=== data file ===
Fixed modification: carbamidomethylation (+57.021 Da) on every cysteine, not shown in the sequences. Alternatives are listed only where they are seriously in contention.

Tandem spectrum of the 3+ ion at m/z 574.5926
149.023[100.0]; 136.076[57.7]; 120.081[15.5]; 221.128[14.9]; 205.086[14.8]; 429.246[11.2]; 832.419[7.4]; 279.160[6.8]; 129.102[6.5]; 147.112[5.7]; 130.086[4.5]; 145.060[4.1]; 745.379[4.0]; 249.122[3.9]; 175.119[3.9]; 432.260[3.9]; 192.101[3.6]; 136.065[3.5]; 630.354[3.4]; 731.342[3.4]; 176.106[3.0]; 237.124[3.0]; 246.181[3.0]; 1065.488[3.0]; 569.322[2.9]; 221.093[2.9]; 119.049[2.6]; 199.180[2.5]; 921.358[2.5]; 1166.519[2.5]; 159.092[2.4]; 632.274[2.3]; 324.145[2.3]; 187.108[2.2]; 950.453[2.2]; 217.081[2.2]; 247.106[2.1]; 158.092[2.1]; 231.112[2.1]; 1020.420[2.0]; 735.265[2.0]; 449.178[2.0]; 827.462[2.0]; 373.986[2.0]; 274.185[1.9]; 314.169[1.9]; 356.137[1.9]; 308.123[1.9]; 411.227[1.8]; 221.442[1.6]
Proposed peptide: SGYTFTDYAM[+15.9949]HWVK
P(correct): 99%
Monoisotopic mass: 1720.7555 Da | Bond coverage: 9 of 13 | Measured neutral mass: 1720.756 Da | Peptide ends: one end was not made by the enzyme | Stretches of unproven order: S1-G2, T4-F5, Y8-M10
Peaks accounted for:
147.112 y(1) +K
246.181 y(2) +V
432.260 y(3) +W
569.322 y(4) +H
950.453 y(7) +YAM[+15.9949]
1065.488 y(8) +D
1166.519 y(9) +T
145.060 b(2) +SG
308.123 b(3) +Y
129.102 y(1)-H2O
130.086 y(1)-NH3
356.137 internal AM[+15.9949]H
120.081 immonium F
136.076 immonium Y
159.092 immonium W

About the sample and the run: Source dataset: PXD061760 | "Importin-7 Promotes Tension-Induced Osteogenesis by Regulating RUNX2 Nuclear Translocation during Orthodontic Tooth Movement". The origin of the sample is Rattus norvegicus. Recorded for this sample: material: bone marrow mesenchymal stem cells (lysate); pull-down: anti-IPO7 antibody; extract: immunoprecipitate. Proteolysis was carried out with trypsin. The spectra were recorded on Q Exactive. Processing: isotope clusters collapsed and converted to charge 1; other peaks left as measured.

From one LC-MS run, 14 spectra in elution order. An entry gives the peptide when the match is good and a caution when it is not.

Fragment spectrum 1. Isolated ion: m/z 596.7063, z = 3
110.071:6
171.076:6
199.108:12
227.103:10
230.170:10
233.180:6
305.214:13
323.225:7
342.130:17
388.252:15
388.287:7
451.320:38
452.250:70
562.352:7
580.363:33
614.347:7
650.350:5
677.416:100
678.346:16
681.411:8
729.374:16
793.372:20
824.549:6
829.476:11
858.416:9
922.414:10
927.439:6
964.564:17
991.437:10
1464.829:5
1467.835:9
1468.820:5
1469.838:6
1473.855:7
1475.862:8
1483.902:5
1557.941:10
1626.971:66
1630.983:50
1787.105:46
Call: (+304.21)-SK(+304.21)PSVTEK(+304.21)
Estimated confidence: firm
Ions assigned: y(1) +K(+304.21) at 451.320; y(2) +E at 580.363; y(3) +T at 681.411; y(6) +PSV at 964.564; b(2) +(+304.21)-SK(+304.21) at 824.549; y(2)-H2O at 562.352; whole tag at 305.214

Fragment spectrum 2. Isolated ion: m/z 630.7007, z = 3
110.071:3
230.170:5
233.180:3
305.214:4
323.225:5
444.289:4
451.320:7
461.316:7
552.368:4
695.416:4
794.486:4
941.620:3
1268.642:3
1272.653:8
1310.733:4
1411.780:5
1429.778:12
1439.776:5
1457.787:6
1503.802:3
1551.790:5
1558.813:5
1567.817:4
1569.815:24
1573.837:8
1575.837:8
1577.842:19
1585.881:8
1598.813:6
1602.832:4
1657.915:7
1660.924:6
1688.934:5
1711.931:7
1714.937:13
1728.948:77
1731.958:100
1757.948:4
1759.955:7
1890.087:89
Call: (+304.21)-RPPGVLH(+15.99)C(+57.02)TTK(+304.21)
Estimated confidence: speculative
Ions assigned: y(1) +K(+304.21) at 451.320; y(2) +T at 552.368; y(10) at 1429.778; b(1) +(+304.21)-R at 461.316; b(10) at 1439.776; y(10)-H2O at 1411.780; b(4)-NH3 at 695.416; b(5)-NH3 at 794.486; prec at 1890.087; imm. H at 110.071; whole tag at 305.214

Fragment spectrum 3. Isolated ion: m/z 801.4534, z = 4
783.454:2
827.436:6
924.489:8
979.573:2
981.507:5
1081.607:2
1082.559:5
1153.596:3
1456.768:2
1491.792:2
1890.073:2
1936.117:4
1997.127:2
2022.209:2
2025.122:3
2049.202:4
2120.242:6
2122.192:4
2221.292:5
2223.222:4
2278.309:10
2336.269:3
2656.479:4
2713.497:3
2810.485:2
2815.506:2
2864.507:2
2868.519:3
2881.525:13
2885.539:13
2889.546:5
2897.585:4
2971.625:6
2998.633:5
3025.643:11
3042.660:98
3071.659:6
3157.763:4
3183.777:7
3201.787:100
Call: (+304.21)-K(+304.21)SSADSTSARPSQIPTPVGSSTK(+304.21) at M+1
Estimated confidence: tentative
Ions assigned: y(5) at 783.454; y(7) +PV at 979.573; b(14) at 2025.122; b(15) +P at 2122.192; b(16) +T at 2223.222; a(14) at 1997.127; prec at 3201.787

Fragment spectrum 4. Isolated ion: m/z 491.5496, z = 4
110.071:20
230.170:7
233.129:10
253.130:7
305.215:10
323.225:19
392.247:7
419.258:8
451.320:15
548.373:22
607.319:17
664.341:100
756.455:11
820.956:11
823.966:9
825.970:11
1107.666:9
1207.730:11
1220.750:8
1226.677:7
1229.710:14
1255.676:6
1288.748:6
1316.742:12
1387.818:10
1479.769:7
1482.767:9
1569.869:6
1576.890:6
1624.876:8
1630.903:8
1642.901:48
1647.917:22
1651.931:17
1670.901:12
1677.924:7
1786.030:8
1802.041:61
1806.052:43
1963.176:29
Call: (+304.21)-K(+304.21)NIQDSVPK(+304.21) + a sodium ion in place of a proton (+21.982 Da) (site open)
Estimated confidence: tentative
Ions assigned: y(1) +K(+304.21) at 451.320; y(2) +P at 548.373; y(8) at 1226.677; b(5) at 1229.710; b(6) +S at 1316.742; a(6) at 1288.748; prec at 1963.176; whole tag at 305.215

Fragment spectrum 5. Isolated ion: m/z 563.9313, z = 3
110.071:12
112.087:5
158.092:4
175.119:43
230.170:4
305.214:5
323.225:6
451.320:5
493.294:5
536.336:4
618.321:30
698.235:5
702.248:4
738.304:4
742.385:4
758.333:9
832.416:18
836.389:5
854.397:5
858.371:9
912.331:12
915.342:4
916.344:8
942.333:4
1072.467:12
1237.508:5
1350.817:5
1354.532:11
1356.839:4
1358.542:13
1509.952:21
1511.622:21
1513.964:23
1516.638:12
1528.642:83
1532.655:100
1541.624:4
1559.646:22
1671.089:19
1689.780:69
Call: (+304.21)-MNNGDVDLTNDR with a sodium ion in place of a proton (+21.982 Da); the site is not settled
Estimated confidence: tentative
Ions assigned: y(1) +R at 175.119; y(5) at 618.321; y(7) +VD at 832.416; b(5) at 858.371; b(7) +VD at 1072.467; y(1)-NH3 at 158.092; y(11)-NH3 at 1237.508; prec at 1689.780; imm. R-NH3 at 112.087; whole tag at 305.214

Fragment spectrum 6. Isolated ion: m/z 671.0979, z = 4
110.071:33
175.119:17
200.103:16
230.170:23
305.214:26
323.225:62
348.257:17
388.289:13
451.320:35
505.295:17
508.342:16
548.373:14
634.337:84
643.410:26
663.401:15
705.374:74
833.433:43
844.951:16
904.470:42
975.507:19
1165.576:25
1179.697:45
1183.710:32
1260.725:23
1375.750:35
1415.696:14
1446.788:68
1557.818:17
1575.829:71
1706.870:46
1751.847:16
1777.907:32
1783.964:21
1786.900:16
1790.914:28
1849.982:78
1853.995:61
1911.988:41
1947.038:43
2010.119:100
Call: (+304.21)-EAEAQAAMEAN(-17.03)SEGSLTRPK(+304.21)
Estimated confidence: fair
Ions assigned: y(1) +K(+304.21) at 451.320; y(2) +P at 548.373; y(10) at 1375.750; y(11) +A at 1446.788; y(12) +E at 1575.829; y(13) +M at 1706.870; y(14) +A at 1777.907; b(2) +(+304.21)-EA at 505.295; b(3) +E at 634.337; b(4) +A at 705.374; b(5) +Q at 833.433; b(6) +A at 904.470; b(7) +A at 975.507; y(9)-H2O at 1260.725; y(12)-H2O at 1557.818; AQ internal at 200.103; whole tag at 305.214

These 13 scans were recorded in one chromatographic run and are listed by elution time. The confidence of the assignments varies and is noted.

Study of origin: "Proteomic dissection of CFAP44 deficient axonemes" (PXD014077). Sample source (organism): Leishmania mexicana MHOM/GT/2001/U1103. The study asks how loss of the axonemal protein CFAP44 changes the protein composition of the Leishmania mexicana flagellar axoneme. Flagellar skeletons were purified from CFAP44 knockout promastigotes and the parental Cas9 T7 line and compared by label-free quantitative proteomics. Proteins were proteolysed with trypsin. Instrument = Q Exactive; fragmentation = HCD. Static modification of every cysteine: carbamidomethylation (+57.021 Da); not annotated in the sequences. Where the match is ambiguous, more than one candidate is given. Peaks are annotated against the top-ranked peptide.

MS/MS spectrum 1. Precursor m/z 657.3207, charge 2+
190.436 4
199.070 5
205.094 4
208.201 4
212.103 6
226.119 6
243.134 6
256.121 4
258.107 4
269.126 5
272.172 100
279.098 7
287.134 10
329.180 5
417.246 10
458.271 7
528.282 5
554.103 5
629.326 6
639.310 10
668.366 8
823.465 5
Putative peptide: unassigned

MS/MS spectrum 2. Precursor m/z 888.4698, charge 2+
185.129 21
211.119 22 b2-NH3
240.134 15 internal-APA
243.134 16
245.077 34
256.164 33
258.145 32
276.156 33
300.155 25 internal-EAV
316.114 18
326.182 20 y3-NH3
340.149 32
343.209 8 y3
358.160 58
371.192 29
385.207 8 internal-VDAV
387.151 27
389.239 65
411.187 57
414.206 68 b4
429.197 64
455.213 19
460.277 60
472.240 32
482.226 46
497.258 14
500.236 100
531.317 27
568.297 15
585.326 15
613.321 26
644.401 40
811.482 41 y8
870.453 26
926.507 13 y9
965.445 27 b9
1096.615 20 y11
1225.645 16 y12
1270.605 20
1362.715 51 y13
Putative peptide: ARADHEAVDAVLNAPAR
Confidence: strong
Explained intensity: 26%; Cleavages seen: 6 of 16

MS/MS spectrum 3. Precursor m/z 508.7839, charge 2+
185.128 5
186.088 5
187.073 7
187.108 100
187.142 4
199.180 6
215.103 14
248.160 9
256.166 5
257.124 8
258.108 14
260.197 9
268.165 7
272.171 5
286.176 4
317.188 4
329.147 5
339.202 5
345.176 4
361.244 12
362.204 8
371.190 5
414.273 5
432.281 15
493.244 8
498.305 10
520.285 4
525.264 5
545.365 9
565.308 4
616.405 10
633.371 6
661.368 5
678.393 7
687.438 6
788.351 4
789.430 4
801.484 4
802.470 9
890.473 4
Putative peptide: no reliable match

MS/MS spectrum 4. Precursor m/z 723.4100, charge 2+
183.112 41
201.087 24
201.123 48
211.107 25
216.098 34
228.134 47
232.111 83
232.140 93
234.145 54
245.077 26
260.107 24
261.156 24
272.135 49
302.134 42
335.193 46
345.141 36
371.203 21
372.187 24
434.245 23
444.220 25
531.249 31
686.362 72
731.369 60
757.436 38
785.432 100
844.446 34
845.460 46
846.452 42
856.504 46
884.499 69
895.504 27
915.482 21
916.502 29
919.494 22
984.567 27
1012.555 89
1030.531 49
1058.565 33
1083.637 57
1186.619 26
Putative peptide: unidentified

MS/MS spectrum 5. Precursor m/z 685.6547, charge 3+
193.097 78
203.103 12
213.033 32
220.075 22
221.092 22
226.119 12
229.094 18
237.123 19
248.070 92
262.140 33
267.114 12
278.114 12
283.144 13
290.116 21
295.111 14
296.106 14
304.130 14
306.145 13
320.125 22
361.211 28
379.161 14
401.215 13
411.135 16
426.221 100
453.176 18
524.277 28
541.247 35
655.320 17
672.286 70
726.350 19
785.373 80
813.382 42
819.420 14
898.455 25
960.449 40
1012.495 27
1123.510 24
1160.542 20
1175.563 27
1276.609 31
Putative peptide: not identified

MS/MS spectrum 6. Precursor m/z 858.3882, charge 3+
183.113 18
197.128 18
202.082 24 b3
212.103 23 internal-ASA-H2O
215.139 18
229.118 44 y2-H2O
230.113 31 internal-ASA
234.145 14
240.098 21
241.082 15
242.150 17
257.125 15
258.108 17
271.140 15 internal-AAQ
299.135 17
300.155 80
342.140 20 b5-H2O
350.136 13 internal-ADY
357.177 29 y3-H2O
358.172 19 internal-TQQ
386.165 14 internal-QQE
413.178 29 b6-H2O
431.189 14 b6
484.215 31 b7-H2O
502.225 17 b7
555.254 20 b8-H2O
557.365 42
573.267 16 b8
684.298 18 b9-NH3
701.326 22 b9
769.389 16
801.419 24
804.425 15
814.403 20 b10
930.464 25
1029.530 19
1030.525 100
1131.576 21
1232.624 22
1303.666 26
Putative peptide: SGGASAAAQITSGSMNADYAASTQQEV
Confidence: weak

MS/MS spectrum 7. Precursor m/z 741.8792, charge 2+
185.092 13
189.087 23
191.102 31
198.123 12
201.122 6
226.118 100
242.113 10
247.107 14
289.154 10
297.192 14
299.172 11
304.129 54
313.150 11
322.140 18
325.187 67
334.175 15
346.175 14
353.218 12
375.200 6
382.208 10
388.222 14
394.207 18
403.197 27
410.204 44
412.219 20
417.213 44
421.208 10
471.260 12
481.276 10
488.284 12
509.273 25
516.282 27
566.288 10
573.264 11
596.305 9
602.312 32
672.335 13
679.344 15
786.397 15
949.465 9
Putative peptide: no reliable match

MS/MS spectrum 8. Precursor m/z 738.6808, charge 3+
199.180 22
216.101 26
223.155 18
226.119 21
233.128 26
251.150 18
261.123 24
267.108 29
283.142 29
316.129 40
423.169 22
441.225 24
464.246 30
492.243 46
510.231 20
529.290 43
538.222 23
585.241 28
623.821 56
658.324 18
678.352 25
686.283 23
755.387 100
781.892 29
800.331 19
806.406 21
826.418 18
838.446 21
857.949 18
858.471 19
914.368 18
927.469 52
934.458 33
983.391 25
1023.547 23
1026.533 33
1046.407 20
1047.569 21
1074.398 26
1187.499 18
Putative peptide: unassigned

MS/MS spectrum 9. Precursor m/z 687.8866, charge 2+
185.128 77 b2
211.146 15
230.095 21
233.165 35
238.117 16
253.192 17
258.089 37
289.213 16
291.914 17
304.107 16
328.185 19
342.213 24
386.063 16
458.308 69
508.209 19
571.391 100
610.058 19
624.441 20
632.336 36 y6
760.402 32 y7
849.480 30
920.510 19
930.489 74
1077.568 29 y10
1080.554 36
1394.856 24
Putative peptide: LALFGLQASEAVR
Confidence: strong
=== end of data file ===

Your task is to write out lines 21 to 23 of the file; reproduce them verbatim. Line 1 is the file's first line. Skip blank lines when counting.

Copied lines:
136.076 immonium Y
159.092 immonium W

About the sample and the run: Source dataset: PXD061760 | "Importin-7 Promotes Tension-Induced Osteogenesis by Regulating RUNX2 Nuclear Translocation during Orthodontic Tooth Movement". The origin of the sample is Rattus norvegicus. Recorded for this sample: material: bone marrow mesenchymal stem cells (lysate); pull-down: anti-IPO7 antibody; extract: immunoprecipitate. Proteolysis was carried out with trypsin. The spectra were recorded on Q Exactive. Processing: isotope clusters collapsed and converted to charge 1; other peaks left as measured.